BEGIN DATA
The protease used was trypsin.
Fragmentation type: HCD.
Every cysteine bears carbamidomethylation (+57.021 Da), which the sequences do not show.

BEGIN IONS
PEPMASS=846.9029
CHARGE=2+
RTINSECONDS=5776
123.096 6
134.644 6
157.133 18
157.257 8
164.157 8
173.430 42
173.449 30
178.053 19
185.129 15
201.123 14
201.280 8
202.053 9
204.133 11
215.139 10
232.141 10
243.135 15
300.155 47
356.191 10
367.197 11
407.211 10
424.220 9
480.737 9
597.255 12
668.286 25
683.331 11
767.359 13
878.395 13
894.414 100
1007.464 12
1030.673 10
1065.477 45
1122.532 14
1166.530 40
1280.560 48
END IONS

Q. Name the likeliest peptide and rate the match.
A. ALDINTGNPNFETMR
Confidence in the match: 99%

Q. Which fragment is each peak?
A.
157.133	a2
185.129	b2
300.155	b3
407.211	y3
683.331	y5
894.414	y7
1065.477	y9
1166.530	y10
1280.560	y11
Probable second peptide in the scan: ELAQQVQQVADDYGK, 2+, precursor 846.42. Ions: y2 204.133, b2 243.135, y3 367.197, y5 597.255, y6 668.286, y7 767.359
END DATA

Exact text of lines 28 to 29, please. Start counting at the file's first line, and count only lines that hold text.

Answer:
424.220 9
480.737 9